At his spot, Vento remembered wit’ affection

    Joey Vento, owner of South Philadelphia’s iconic Geno’s Steaks, died of a heart attack Tuesday evening at his home. He was 71.

    But not even the passing of the cheesesteak haven’s founder was enough to shut down its bright lights and sizzling grill.

    It was business as usual Tuesday night at Ninth and Passyunk, as mourners flocked to Geno’s to mourn his passing.

    Workers here say that’s how Joey Vento would have wanted it.

    “He was here seven days a week, every day four o’clock, you could set your watch by him, he’s here,” said Nick Monastra, who’s been flipping steaks at Geno’s for 22 years.

    “I’m very hurt, I’m very sad, but the show must go on because that’s the way he wants it to be done.”

    Vento opened Genos in 1966, as the legend goes, with two boxes of steaks and six dollars in his pocket. In 2006, he generated national attention, some of it negative, some of it laudatory, for posting a sign at the restaurant insisting that patrons order in English.  Vento insisted his intent was not to deny service to immigrants, but to make sure people got their orders filled correctly.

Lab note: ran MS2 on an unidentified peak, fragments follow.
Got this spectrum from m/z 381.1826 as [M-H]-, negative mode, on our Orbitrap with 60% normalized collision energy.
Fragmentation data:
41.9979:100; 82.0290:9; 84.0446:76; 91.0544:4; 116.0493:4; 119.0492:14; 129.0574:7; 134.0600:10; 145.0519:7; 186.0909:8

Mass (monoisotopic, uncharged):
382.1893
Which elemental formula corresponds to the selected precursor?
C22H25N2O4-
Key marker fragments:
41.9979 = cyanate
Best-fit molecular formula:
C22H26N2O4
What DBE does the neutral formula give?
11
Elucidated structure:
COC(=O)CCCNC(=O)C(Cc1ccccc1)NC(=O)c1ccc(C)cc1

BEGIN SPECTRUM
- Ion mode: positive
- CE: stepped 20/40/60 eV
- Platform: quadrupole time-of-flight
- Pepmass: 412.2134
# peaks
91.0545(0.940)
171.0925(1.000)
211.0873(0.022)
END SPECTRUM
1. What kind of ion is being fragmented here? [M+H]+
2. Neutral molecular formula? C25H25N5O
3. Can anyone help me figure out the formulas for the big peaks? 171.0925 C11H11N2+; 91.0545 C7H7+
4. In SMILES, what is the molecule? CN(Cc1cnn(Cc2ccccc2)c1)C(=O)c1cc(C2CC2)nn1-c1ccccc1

In 2008, the Philadelphia Human Relations Commission cleared him of charges of discrimination. 

    Vento had been battling cancer, but those close to him say the heart attack was unexpected.

    Joey D. Berardi picks up coffee at Genos every morning and says he hopes nothing changes now that Vento is gone.

    “South Philadelphia needs places like this, this is what made South Philadelphia,” Berardi said. “He was a very generous guy. He supported Mummers; he supported all Philadelphia causes, and he fought and believed in what he believed in.”

    Philadelphia Mayor Michael Nutter issued this statement: “Joey Vento was a colorful, larger-than-life Philadelphian who loved his city and excelled as a businessman. Mr. Vento had strongly held views that were matched by a commendable desire to give back to his community.”

    The Independence Hall Tea Party Association saluted Vento in a statement, calling him a “conservative hero” and an “inspiration to the cause of freedom and liberty.”

    A final point: Sources say Vento liked his steaks with provolone and onions.

    Your thoughts: Do you have any cheesesteak memories worth sharing—with or without onions? We bet you do. How will you remember Joey Vento’s delicious legacy?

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